Co-What?

This fall, I had the opportunity to represent Guidepost Rx at health fairs in my local area. I thought it would be an interesting idea to test the knowledge of the public, and see how much they knew about basic health insurance terms. One important pattern that I noticed from the brave souls that took the quiz, was that a lot of people got tripped up on the difference between co-pay and co-insurance. They both mean you have to pay something out-of-pocket for the health care services that you use, but what does each one mean specifically? Let’s take a closer look.


Co-pay basically means that you “know ahead what you are going to pay.” A co-pay is a set amount that you pay for health services. Your health insurance plan may provide co-pay information during open enrollment or in your benefits guide, and some insurance cards list the co-pay amounts for basic services like physician visits and prescriptions. Costs are fairly predictable with a co-pay structured plan.


Co-insurance, on the other hand, is less predictable than a co-pay. Co-insurance is a percentage of the total cost for a health care service that you are responsible for paying. In this situation, the only thing that stays the same is the percentage you must pay out-of-pocket. Depending on where you go to receive your health services, the amount you have to pay can vary significantly. This is why it is very important to shop around for health services if possible when you have a co-insurance cost structure.


How does co-pay differ from co-insurance in real life?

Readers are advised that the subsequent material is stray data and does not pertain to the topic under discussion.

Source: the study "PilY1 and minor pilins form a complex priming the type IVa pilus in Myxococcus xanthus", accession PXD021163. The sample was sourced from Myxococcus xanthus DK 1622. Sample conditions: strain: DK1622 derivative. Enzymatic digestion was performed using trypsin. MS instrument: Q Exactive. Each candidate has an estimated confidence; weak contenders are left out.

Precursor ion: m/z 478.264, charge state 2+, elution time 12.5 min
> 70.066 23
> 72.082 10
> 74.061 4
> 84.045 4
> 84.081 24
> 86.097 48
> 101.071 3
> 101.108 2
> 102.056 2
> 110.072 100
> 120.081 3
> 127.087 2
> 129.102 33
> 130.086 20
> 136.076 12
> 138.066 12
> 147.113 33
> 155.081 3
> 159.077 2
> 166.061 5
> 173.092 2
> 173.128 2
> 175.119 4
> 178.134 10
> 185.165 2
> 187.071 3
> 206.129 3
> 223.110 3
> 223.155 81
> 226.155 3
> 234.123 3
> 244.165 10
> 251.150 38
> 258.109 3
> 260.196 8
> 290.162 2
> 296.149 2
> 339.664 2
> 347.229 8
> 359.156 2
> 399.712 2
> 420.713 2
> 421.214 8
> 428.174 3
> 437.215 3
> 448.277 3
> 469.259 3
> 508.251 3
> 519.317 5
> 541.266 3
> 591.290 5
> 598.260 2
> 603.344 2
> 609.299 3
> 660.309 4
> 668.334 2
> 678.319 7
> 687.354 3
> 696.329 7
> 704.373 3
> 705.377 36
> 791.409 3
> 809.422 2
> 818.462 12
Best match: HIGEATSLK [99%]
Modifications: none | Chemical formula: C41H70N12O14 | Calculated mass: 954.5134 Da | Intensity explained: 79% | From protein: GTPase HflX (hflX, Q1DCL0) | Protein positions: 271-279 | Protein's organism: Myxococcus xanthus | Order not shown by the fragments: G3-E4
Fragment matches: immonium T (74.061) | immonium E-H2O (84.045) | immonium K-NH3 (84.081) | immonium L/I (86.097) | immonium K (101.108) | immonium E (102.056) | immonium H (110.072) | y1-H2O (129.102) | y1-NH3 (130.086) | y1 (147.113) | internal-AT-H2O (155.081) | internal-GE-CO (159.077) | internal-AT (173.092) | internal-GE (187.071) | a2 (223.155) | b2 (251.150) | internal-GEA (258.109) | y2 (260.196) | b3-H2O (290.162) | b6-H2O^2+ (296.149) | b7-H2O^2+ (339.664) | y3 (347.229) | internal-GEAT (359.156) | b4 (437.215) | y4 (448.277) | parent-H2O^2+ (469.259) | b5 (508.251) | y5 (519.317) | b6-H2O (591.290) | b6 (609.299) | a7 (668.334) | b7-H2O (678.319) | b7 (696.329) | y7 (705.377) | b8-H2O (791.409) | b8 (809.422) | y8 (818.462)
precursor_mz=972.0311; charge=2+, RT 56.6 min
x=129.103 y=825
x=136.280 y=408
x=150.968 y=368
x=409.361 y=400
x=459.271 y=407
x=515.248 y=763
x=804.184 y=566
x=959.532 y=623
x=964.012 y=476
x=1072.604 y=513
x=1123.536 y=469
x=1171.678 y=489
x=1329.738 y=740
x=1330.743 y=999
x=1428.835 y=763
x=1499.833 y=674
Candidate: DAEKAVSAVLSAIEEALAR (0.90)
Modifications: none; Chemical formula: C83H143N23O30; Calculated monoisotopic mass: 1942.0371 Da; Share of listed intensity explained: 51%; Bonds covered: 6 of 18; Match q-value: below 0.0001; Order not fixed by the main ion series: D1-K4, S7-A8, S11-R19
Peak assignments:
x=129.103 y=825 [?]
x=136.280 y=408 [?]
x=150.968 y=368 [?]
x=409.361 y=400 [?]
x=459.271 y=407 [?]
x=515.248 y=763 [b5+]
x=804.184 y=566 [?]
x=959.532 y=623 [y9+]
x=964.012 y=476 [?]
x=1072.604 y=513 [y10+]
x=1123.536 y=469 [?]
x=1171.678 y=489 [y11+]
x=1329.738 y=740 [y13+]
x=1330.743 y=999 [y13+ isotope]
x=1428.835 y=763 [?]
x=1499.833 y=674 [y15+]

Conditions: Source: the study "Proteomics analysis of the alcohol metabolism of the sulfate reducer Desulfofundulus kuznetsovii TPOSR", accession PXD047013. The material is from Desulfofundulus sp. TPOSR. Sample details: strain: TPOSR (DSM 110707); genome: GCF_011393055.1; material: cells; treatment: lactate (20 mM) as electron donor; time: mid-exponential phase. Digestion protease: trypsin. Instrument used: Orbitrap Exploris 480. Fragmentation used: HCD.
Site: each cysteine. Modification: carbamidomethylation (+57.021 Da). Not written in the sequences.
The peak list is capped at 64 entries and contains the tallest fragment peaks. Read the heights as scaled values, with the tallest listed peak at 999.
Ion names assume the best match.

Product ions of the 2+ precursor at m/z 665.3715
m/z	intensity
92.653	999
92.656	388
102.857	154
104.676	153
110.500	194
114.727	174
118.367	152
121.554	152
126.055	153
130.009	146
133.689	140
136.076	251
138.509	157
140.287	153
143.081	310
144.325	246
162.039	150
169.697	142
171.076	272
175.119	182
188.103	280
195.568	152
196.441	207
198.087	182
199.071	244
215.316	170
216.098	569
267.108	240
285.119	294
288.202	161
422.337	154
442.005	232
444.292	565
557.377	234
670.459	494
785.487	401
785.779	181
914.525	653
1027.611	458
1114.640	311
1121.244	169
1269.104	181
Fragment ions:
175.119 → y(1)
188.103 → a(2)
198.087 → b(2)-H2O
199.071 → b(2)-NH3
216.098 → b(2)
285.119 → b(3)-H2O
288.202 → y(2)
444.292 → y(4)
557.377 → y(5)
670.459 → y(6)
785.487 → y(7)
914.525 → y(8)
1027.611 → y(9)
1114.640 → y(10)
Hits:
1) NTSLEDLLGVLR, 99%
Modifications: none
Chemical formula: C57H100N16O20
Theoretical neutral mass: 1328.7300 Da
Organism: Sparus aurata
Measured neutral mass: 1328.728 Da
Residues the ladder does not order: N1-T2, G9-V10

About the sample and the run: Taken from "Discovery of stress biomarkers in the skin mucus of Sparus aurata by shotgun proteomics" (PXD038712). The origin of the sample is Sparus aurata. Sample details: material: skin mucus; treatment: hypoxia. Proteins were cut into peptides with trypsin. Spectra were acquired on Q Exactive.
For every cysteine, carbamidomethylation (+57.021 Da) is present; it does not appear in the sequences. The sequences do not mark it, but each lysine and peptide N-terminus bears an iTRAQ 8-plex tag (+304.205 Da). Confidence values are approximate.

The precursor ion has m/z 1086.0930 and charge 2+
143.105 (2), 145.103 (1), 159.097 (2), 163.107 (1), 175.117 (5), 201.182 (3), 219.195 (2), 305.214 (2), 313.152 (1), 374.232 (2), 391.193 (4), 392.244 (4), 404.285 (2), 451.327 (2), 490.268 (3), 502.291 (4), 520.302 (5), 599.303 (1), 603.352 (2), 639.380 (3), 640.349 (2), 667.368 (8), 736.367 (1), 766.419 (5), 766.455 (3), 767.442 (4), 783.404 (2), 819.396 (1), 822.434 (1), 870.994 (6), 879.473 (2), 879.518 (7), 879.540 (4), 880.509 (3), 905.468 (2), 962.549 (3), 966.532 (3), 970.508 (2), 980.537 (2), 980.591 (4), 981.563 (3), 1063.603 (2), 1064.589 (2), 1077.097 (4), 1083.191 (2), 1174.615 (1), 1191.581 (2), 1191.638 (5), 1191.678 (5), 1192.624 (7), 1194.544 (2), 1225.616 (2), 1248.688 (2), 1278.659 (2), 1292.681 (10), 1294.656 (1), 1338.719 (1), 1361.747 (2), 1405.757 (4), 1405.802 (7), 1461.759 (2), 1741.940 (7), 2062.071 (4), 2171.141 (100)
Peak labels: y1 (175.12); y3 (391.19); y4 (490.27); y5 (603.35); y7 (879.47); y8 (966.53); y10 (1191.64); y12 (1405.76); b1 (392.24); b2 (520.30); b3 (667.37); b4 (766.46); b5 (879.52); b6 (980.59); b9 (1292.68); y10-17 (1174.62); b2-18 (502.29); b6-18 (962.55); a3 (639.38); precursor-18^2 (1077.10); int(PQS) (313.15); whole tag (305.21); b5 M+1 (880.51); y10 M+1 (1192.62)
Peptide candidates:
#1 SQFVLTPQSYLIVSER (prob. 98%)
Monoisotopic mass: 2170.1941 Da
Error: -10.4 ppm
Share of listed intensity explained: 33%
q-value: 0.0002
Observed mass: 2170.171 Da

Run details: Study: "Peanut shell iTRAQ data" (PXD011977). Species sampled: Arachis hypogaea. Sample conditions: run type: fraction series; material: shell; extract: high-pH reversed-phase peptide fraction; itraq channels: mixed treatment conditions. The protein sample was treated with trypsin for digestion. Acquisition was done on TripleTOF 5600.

For co-pay, let’s use the example of a patient named Susie. Under Susie’s insurance plan, she has a $10 co-pay for a 30-day supply of all generic drugs that are covered by her plan. That means Susie can visit any pharmacy in her insurance plan’s network, and pay a flat $10 fee for her generic drug prescriptions.


In contrast, let’s take a look at Sam, whose health insurance plan has a co-insurance structure. Under Sam’s plan, he is responsible for paying 30% of the total cost of generic drugs. Sam is prescribed a cholesterol drug, and he decides to call around to a few local pharmacies to find out the total price of the drug. He is quoted $50, $100, and $200 from three different pharmacies for the exact same drug. This translates to a co-insurance of $15, $30 or $60 for Sam’s prescription. Had Sam not called around, he could have been paying four times more than he needed to for his prescription!


Sam’s example above is not an exaggeration. Drug prices can differ from one pharmacy to the next, even when they are located close to one another. The same goes for the prices of other health care services, such as physician visits and procedures. Therefore, if you have a co-insurance structured plan, you should call more than one pharmacy to get prices when you are prescribed a new medication. It may be a little more difficult to get price quotes from physician practices and other health care facilities, but it does not hurt to ask. You are the customer after all, and they want your business.


Hopefully this has cleared up some of the confusion surrounding co-pay and co-insurance. As you can see from these examples, an insurance plan with a co-insurance structure encourages health care consumers to be more actively involved and cost-conscious about the health care services they receive.


Ready to learn how to become a savvier health care consumer? Connect with Guidepost Rx, and let us help you navigate your pharmacy benefits.

© 2020 Guidepost Rx LLC. All Rights Reserved.